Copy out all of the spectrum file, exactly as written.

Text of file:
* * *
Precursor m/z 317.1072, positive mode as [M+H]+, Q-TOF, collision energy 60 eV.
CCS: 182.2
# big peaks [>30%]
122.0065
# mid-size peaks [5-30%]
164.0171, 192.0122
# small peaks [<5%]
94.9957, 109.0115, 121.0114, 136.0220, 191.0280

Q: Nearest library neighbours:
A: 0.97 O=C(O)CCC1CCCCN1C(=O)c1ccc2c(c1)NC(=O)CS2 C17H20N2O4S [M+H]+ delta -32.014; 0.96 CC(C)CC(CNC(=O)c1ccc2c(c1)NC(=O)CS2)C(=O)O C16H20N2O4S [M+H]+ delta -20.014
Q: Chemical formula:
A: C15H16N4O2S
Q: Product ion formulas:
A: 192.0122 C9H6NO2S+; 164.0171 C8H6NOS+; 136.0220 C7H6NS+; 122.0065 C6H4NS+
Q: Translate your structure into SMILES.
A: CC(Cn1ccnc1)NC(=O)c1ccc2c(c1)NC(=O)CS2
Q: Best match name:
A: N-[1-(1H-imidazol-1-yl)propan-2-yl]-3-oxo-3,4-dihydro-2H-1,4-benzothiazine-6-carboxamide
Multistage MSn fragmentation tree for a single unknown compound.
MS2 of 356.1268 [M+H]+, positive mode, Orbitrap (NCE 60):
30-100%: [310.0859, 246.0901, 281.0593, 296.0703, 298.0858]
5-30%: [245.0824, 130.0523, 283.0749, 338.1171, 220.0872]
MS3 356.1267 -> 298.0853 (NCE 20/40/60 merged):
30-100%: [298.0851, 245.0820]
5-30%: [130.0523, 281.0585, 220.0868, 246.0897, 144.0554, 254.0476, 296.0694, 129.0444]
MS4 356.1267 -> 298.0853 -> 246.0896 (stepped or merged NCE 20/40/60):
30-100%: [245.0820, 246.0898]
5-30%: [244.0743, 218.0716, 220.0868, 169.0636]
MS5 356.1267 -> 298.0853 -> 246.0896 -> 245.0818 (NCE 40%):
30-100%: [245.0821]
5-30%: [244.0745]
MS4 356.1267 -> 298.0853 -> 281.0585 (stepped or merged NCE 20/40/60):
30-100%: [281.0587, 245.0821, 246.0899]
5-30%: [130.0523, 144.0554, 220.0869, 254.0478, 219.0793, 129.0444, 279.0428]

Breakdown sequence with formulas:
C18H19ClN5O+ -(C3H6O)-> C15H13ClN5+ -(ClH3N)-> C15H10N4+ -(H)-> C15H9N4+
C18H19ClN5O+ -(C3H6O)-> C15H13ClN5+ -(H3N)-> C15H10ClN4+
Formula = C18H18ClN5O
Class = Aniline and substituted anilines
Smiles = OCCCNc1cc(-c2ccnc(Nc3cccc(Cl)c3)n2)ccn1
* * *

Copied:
Precursor m/z 317.1072, positive mode as [M+H]+, Q-TOF, collision energy 60 eV.
CCS: 182.2
# big peaks [>30%]
122.0065
# mid-size peaks [5-30%]
164.0171, 192.0122
# small peaks [<5%]
94.9957, 109.0115, 121.0114, 136.0220, 191.0280

Q: Nearest library neighbours:
A: 0.97 O=C(O)CCC1CCCCN1C(=O)c1ccc2c(c1)NC(=O)CS2 C17H20N2O4S [M+H]+ delta -32.014; 0.96 CC(C)CC(CNC(=O)c1ccc2c(c1)NC(=O)CS2)C(=O)O C16H20N2O4S [M+H]+ delta -20.014
Q: Chemical formula:
A: C15H16N4O2S
Q: Product ion formulas:
A: 192.0122 C9H6NO2S+; 164.0171 C8H6NOS+; 136.0220 C7H6NS+; 122.0065 C6H4NS+
Q: Translate your structure into SMILES.
A: CC(Cn1ccnc1)NC(=O)c1ccc2c(c1)NC(=O)CS2
Q: Best match name:
A: N-[1-(1H-imidazol-1-yl)propan-2-yl]-3-oxo-3,4-dihydro-2H-1,4-benzothiazine-6-carboxamide
Multistage MSn fragmentation tree for a single unknown compound.
MS2 of 356.1268 [M+H]+, positive mode, Orbitrap (NCE 60):
30-100%: [310.0859, 246.0901, 281.0593, 296.0703, 298.0858]
5-30%: [245.0824, 130.0523, 283.0749, 338.1171, 220.0872]
MS3 356.1267 -> 298.0853 (NCE 20/40/60 merged):
30-100%: [298.0851, 245.0820]
5-30%: [130.0523, 281.0585, 220.0868, 246.0897, 144.0554, 254.0476, 296.0694, 129.0444]
MS4 356.1267 -> 298.0853 -> 246.0896 (stepped or merged NCE 20/40/60):
30-100%: [245.0820, 246.0898]
5-30%: [244.0743, 218.0716, 220.0868, 169.0636]
MS5 356.1267 -> 298.0853 -> 246.0896 -> 245.0818 (NCE 40%):
30-100%: [245.0821]
5-30%: [244.0745]
MS4 356.1267 -> 298.0853 -> 281.0585 (stepped or merged NCE 20/40/60):
30-100%: [281.0587, 245.0821, 246.0899]
5-30%: [130.0523, 144.0554, 220.0869, 254.0478, 219.0793, 129.0444, 279.0428]

Breakdown sequence with formulas:
C18H19ClN5O+ -(C3H6O)-> C15H13ClN5+ -(ClH3N)-> C15H10N4+ -(H)-> C15H9N4+
C18H19ClN5O+ -(C3H6O)-> C15H13ClN5+ -(H3N)-> C15H10ClN4+
Formula = C18H18ClN5O
Class = Aniline and substituted anilines
Smiles = OCCCNc1cc(-c2ccnc(Nc3cccc(Cl)c3)n2)ccn1